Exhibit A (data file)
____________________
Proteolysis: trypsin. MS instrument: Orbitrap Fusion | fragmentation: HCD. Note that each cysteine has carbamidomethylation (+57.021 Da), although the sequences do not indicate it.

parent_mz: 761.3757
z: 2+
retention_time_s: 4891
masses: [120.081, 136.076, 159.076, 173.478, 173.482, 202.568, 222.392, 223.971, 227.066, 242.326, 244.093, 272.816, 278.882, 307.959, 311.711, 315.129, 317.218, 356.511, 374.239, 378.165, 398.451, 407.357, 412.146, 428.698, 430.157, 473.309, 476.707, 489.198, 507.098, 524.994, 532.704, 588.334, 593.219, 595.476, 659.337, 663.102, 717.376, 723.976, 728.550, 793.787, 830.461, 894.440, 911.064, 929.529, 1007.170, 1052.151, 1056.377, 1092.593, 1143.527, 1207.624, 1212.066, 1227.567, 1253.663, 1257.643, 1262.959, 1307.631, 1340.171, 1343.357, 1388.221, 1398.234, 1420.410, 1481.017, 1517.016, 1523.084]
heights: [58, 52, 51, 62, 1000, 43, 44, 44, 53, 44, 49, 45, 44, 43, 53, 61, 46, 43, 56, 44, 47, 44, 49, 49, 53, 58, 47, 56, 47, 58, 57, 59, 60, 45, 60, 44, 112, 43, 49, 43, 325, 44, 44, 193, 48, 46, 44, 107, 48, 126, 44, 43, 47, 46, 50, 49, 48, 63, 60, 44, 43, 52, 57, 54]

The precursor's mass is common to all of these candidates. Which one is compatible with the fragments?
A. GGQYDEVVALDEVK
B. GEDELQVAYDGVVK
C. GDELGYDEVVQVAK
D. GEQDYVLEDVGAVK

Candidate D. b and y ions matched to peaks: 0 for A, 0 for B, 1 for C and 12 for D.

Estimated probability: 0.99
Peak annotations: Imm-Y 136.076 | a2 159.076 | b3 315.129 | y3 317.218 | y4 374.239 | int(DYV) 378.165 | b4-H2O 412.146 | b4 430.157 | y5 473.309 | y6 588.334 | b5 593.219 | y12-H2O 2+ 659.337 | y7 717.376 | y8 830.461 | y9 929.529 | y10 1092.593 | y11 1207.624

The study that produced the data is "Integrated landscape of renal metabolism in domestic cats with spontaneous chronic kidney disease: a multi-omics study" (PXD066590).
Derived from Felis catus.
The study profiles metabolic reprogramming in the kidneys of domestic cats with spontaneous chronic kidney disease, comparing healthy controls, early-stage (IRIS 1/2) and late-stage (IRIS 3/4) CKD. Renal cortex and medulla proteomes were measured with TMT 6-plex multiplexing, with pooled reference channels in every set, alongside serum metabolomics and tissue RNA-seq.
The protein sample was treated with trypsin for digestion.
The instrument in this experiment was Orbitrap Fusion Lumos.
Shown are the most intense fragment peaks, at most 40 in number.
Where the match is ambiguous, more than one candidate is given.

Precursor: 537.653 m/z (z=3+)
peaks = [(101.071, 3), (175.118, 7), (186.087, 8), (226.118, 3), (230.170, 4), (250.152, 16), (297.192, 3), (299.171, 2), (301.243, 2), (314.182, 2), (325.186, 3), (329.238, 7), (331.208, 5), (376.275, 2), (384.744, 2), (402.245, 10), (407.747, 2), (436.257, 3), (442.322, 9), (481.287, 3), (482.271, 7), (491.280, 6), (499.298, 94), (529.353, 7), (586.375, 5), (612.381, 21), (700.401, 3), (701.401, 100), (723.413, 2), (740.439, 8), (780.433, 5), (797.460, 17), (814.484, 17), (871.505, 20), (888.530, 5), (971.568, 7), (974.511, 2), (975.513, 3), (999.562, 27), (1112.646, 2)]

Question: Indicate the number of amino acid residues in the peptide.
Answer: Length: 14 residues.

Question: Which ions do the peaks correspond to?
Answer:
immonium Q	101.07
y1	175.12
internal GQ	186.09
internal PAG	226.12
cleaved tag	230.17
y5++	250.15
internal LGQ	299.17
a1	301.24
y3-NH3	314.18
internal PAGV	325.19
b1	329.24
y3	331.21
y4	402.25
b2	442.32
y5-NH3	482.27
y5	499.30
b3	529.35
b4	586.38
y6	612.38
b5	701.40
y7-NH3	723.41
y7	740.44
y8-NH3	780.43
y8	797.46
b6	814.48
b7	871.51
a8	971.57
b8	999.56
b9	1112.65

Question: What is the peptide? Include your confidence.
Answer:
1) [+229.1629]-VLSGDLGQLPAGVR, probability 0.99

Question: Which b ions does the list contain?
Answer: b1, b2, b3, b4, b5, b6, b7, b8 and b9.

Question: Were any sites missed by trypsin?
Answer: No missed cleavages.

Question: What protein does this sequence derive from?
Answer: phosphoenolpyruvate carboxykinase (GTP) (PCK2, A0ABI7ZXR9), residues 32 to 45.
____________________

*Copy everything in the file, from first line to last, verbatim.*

Proteolysis: trypsin. MS instrument: Orbitrap Fusion | fragmentation: HCD. Note that each cysteine has carbamidomethylation (+57.021 Da), although the sequences do not indicate it.

parent_mz: 761.3757
z: 2+
retention_time_s: 4891
masses: [120.081, 136.076, 159.076, 173.478, 173.482, 202.568, 222.392, 223.971, 227.066, 242.326, 244.093, 272.816, 278.882, 307.959, 311.711, 315.129, 317.218, 356.511, 374.239, 378.165, 398.451, 407.357, 412.146, 428.698, 430.157, 473.309, 476.707, 489.198, 507.098, 524.994, 532.704, 588.334, 593.219, 595.476, 659.337, 663.102, 717.376, 723.976, 728.550, 793.787, 830.461, 894.440, 911.064, 929.529, 1007.170, 1052.151, 1056.377, 1092.593, 1143.527, 1207.624, 1212.066, 1227.567, 1253.663, 1257.643, 1262.959, 1307.631, 1340.171, 1343.357, 1388.221, 1398.234, 1420.410, 1481.017, 1517.016, 1523.084]
heights: [58, 52, 51, 62, 1000, 43, 44, 44, 53, 44, 49, 45, 44, 43, 53, 61, 46, 43, 56, 44, 47, 44, 49, 49, 53, 58, 47, 56, 47, 58, 57, 59, 60, 45, 60, 44, 112, 43, 49, 43, 325, 44, 44, 193, 48, 46, 44, 107, 48, 126, 44, 43, 47, 46, 50, 49, 48, 63, 60, 44, 43, 52, 57, 54]

The precursor's mass is common to all of these candidates. Which one is compatible with the fragments?
A. GGQYDEVVALDEVK
B. GEDELQVAYDGVVK
C. GDELGYDEVVQVAK
D. GEQDYVLEDVGAVK

Candidate D. b and y ions matched to peaks: 0 for A, 0 for B, 1 for C and 12 for D.

Estimated probability: 0.99
Peak annotations: Imm-Y 136.076 | a2 159.076 | b3 315.129 | y3 317.218 | y4 374.239 | int(DYV) 378.165 | b4-H2O 412.146 | b4 430.157 | y5 473.309 | y6 588.334 | b5 593.219 | y12-H2O 2+ 659.337 | y7 717.376 | y8 830.461 | y9 929.529 | y10 1092.593 | y11 1207.624

The study that produced the data is "Integrated landscape of renal metabolism in domestic cats with spontaneous chronic kidney disease: a multi-omics study" (PXD066590).
Derived from Felis catus.
The study profiles metabolic reprogramming in the kidneys of domestic cats with spontaneous chronic kidney disease, comparing healthy controls, early-stage (IRIS 1/2) and late-stage (IRIS 3/4) CKD. Renal cortex and medulla proteomes were measured with TMT 6-plex multiplexing, with pooled reference channels in every set, alongside serum metabolomics and tissue RNA-seq.
The protein sample was treated with trypsin for digestion.
The instrument in this experiment was Orbitrap Fusion Lumos.
Shown are the most intense fragment peaks, at most 40 in number.
Where the match is ambiguous, more than one candidate is given.

Precursor: 537.653 m/z (z=3+)
peaks = [(101.071, 3), (175.118, 7), (186.087, 8), (226.118, 3), (230.170, 4), (250.152, 16), (297.192, 3), (299.171, 2), (301.243, 2), (314.182, 2), (325.186, 3), (329.238, 7), (331.208, 5), (376.275, 2), (384.744, 2), (402.245, 10), (407.747, 2), (436.257, 3), (442.322, 9), (481.287, 3), (482.271, 7), (491.280, 6), (499.298, 94), (529.353, 7), (586.375, 5), (612.381, 21), (700.401, 3), (701.401, 100), (723.413, 2), (740.439, 8), (780.433, 5), (797.460, 17), (814.484, 17), (871.505, 20), (888.530, 5), (971.568, 7), (974.511, 2), (975.513, 3), (999.562, 27), (1112.646, 2)]

Question: Indicate the number of amino acid residues in the peptide.
Answer: Length: 14 residues.

Question: Which ions do the peaks correspond to?
Answer:
immonium Q	101.07
y1	175.12
internal GQ	186.09
internal PAG	226.12
cleaved tag	230.17
y5++	250.15
internal LGQ	299.17
a1	301.24
y3-NH3	314.18
internal PAGV	325.19
b1	329.24
y3	331.21
y4	402.25
b2	442.32
y5-NH3	482.27
y5	499.30
b3	529.35
b4	586.38
y6	612.38
b5	701.40
y7-NH3	723.41
y7	740.44
y8-NH3	780.43
y8	797.46
b6	814.48
b7	871.51
a8	971.57
b8	999.56
b9	1112.65

Question: What is the peptide? Include your confidence.
Answer:
1) [+229.1629]-VLSGDLGQLPAGVR, probability 0.99

Question: Which b ions does the list contain?
Answer: b1, b2, b3, b4, b5, b6, b7, b8 and b9.

Question: Were any sites missed by trypsin?
Answer: No missed cleavages.

Question: What protein does this sequence derive from?
Answer: phosphoenolpyruvate carboxykinase (GTP) (PCK2, A0ABI7ZXR9), residues 32 to 45.